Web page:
PITTSBURGH, Penn. (WTVO) — Researchers and scientists with the University of Pittsburgh Medical Center announced a potential vaccine against the novel coronavirus on Thursday.
According to a press release they said development of the vaccine began on January 21st. Mice which had been given the vaccine developed antibodies against COVID-19 in about 2 weeks.
UPMC researchers said, “when tested in mice, the vaccine, delivered through a fingertip-sized patch, produces antibodies specific to SARS-CoV-2 at quantities thought to be sufficient for neutralizing the virus.”
The researchers said the delivery system is in the form of a patch containing a “micro-needle array” made of sugar and protein particles which dissolve into the skin to deliver the vaccine.
“We developed this to build on the original scratch method used to deliver the smallpox vaccine to the skin, but as a high-tech version that is more efficient and reproducible patient to patient,” said Dr. Louis Falo, professor and chair of dermatology at Pitt’s School of Medicine. “And it’s actually pretty painless — it feels kind of like Velcro.”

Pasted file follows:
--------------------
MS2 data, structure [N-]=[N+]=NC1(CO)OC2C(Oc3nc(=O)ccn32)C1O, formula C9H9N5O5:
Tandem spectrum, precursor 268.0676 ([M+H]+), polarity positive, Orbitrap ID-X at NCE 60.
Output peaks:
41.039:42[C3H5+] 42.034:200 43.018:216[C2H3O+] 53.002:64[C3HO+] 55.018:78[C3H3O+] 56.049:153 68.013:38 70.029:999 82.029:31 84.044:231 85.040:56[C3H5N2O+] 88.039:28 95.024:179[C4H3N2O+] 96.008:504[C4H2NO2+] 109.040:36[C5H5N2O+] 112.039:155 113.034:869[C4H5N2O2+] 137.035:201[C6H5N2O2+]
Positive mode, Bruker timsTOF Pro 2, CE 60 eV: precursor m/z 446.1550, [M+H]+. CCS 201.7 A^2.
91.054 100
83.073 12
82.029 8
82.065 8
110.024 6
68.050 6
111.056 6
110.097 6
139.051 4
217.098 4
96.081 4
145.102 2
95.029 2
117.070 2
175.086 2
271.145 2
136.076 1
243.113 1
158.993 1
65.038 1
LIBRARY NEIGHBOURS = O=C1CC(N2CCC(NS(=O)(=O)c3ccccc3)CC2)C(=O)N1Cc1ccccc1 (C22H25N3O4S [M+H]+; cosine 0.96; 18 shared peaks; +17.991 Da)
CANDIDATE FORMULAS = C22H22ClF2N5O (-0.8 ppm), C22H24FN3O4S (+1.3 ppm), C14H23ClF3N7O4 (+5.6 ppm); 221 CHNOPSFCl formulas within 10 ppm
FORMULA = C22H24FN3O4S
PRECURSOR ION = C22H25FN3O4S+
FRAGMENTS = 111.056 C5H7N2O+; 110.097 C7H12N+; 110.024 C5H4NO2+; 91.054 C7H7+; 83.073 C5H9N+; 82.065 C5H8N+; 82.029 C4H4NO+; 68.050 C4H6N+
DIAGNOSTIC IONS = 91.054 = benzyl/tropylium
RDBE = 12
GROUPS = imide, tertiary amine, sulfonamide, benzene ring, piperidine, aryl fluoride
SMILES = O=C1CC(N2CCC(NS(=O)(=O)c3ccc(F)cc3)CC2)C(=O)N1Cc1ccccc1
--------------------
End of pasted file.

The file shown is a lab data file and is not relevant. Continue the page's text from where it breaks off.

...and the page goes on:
The researchers said they had previous experience with viruses similar to the novel coronavirus (SARS-CoV-2, which causes COVID-19).
“We had previous experience on SARS-CoV in 2003 and MERS-CoV in 2014. These two viruses, which are closely related to SARS-CoV-2, teach us that a particular protein, called a spike protein, is important for inducing immunity against the virus. We knew exactly where to fight this new virus,” said Dr. Andrea Gambotto, M.D., associate professor of surgery at the Pitt School of Medicine.
While experts have been saying it could take 12-18 months before a vaccine is available, UPMC researchers said the timetable would depend on approvals and testing by the federal government, but they said they were ready to begin trials as soon as they receive the go-ahead.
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